Smithsonian National Museum of Natural History, North American Mammals
Search the Archive

  Rodentia · Sciuridae · Ammospermophilus interpres
  Smithsonian Institution
  Copyright Notice
  Privacy Notice
 
Ammospermophilus interpres

Texas Antelope Squirrel

Order: Rodentia
Family: Sciuridae

Image of Ammospermophilus interpres
Click to enlarge. (85 kb)

Conservation Status: Least Concern.


Notable for its running speed, the Texas Antelope Squirrel has the longest hindlimbs and tail of any antelope squirrel. In the field, the squirrels are noticeable because of the way they carry the tail arched forward over the back. This common inhabitant of the Chihuahua Plateau occurs in rocky habitats in desert mountain ranges, nesting in burrows or in between rocks and crevices, and eating various seeds, berries, and insects. Antelope squirrels do not hibernate--they are active year round.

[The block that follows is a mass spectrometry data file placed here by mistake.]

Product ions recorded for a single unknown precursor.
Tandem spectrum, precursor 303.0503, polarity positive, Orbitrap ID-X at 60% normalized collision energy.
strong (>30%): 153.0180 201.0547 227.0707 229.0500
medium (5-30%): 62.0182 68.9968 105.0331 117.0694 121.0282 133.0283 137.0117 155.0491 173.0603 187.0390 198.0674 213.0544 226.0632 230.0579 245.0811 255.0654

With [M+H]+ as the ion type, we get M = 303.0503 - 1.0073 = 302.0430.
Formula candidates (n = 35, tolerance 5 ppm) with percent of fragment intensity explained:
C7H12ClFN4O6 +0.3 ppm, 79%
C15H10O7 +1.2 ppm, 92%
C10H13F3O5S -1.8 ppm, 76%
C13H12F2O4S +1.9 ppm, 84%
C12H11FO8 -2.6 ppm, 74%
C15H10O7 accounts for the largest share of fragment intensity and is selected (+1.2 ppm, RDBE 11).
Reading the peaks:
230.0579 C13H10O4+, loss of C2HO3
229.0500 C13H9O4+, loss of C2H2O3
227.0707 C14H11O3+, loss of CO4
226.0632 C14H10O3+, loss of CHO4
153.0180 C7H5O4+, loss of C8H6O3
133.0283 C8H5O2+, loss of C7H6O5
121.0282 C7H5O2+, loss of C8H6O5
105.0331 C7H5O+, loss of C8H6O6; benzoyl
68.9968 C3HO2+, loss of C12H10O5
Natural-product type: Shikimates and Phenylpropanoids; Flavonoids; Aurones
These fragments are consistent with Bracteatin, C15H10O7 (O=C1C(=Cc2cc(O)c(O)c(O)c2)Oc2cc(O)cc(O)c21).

Also known as:
Trader Spermophile

Sexual Dimorphism:
None

Length:
Average: 226 mm
Range: 220-235 mm

Weight:
Average: 110 g
Range: 99-122 g

References:

Merriam, C.H., 1890.  Descriptions of five new ground squirrels of the genus Tamias, p. 21.  North American Fauna, 4:17-22.

Links:

Mammal Species of the World

Mammalian Species, American Society of Mammalogists' species account

Distribution of Ammospermophilus interpres